Last week, the Performance Marketing Association took a definitive stand against the newly enacted law in Illinois by suing the Illinois Department of Revenue. And it is a stance that is long overdue. Apparently other performance marketers with a social presence feel the same. The hashtag #NoAdTax was trending well on Twitter and the press release PMA was widely distributed. It is too early to predict the long-term ramifications of the PMA’s actions, namely whether it will stave off future law passage. But the PMA has certainly energized its base of affiliates and publishers. And for that alone they should be lauded, appreciated and cited as champions of the performance marketer.
Last week, Social Media Examiner released its comprehensive 41 page 2011 Social Media Marketing Industry Report. In it, blogging was listed among the top four social media tools used by marketers. At least 73% of marketers polled planned to increase their blogging efforts. I knew I was doing this for a reason. This is not only good news for bloggers, it is also good news for affiliate marketers. Blogging for dollars is back!
The report also stated that 69% of marketers want to learn about blogging and how it can impact social initiatives while 72% of these marketers cited increasing traffic as a major social media benefit. For affiliates interested in expanding their reach, leveraging every social media channel – not solely Facebook or Twitter – can drive traffic to user blogs translating into increased affiliate sales. StumbleUpon, Digg and Reddit are growing networks that can help your blog improve its social standing. More eyes on your blog, the better your chances of driving sales opportunities.
Online performance marketers understand that targeting the right offer to the right consumer is the name of the game. By leveraging performance-based media across a variety of channels including display advertising, search, affiliate, email marketing and social networks, advertisers and marketers can help brands better locate relevant customers. This brings us to digital couponing.
According to Kantar Media, digital couponing increased across key CPG websites in 2010 by close to 60%. This includes a 23% increase in digital coupons offered to consumers by over 260 manufacturers. Unlike their paper forerunners, they offer consumers a convenient, and dare I say even trendy means of saving money. Perhaps more importantly, they create brand awareness and drive results for advertisers and marketers at the all-important local level. Local is so “of the moment” I expected it to be working the katwalk during Fashion Week.
Still, some doubt digital couponing has legs. They believe it to be nothing more than a way to grab the attention of the fickle deal seeker at the expense of true relationship building with consumers. And though that might be the case, how’s that working out for Groupon?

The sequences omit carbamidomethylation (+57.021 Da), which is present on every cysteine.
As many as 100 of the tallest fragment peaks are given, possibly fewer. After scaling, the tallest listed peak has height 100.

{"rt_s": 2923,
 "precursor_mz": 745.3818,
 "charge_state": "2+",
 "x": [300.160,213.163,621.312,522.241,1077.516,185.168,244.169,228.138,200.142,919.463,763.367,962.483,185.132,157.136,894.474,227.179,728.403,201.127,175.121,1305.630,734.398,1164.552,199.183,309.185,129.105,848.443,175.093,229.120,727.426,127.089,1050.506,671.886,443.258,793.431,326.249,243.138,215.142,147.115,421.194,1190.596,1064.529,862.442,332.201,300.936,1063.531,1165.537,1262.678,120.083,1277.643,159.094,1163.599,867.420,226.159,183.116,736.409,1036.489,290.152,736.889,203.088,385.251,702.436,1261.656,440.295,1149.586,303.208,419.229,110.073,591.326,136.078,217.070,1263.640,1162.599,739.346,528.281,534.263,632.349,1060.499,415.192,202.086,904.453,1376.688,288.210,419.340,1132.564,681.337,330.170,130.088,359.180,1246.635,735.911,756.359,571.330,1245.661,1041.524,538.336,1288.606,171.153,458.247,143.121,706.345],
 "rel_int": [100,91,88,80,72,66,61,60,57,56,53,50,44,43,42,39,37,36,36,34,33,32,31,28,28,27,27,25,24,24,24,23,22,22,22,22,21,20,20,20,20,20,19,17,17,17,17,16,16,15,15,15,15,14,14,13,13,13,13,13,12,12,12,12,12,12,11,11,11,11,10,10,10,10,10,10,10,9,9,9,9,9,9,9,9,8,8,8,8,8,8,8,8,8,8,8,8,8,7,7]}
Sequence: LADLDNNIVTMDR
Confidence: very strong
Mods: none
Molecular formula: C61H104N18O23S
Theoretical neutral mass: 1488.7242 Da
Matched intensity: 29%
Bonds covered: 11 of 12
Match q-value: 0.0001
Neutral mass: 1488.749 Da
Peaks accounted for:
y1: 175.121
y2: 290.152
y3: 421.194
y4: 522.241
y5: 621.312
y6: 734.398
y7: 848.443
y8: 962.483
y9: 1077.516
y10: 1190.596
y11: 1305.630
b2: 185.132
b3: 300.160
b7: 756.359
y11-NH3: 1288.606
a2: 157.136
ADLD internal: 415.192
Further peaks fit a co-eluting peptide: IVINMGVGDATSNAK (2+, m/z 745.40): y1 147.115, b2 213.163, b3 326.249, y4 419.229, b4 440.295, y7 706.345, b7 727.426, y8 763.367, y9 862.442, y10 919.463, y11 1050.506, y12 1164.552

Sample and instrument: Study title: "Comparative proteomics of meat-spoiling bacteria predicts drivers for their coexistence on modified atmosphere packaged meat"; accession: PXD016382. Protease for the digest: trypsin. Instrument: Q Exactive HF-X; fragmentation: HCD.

Affiliate marketing fraud, or at the very least the perception of it, remains an industry-wide blight. Regardless of federal regulations and threats of increased government oversight, affiliates, advertisers and publishers continue to do themselves more harm than good playing a constant game of one-upmanship. Whether it’s buying bad conversions, deceptive ads and links or charging for clicks that haven’t been used, affiliate marketers must cease and desist with these irresponsible practices.
The temptation of affiliates to adopt new traffic sources without considering the effect they will have on advertiser conversions is an example of individual greed undermining industry growth. But affiliates are not solely at fault. Advertising and publishing networks have their own bottom lines to meet. As profits and conversions rise, networks tend to concern themselves less with the long-term health and tricky legalities of affiliate marketing. But this needs to change.
Affiliates, advertisers and publishers need to resist the temptation of the quick money fix. Business owners rely on sound publishers just as publishers rely on legitimate network offers. Advertisers, publishers and business owners must view themselves as being part of a trilogy responsible for driving results and continuously improving profitability and the industry as a whole.
Though affiliate marketing fraud is a problem, all is not lost. The release of the Blue Book’s Top 20 performance marketing networks proves that following the rules can maximize profits. Still, these performance marketers must apply the best practices they used in achieving their top 20 rankings to put an end to the misleading affiliate offers currently polluting the online space. Affiliate abusers have been one step ahead of the game for far too long. As skilled marketers, this is one game of one-upmanship we need to win.